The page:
Netflix Prepares for Film Cull
Film fans could be in for a shock over the next few days as it’s been announced that Netflix will be culling thousands of films on its American service following its decision not to renew its deal with distributor Epix.
Netflix, which has more than 60 million subscribers worldwide, said it wanted to focus on exclusive content in comparison to popular movies, which in turn has enabled rival US service Hulu to take on the Epix catalogue.
Hulu have since said: “Our subscribers have been asking us for more, and more recent, big movies. ”
“We listened. Through this new deal with Epix, we are proud to now be able to offer a huge selection of the biggest blockbusters and premium films.”
The response is fitting since Netflix’s deal with Epix included the Hunger Games and Transformers franchises. The reported $1bn agreement between the two companies will run up until the end of September 2015, at which point certain films will disappear from the service.
However, despite this apparent loss, Netflix’s chief content officer Ted Sarandos has spoken out saying: “While many of these movies are popular, they are also widely available on cable and other subscription platforms at the same time as they are on Netflix and subject to the same drawn out licensing periods.”
He then went on to list a variety of exclusive shows coming up on the service, including new work from Ricky Gervais, Idris Elba and Adam Sandler, while praising an upcoming Netflix-made documentary about Rolling Stones guitarist Keith Richards.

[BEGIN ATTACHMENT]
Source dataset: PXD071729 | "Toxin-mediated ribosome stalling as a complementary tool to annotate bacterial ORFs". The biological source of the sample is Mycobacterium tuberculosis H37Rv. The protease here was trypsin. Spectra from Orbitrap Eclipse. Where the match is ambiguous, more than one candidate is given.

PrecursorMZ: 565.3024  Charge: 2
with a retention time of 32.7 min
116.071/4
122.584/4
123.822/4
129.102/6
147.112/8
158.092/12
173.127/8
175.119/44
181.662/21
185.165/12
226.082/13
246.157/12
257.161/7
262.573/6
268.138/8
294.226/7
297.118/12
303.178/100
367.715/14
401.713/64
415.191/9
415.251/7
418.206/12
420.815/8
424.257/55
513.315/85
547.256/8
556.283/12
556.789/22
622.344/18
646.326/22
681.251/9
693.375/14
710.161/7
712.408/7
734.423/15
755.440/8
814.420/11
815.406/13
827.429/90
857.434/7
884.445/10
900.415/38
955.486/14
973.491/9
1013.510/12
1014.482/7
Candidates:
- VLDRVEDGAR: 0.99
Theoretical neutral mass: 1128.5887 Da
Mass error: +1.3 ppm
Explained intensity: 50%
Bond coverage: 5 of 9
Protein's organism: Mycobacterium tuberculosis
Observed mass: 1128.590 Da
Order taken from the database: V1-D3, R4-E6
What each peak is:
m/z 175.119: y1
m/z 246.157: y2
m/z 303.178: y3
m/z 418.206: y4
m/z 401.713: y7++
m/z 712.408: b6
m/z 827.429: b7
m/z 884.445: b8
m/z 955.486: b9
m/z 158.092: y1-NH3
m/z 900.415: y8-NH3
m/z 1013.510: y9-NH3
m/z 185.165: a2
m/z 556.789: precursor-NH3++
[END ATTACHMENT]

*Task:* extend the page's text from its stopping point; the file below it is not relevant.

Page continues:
However, the question on everyone’s lips is how much of a gamble this is for the streaming giant, who have – until recently – had the edge over rival services.
Forrester analyst Jim Nail, in response to the news, stated that he believed the company was making a calculated gamble. He told the BBC: “Netflix is a very smart data company.”
“They didn’t make this decision without looking at how many people are viewing these titles.”
In this sense, the Netflix brand is positioning itself to be considered a luxury service with high-quality offers as opposed to an enormous library.
“They’re not trying to please everyone. They’re pleasing people who want premium content. That’s not all of America.”
Globally, Netflix faces similar battles, with it’s UK film library hindered thanks to existing deals between movie distributors and Sky, which has its own on-demand offering, Now TV.
However, it regardless of its move, the service both here and in the States is likely to face a backlash from consumers, though the popularity of its original content means it’s unlikely to affect subscriber statistics.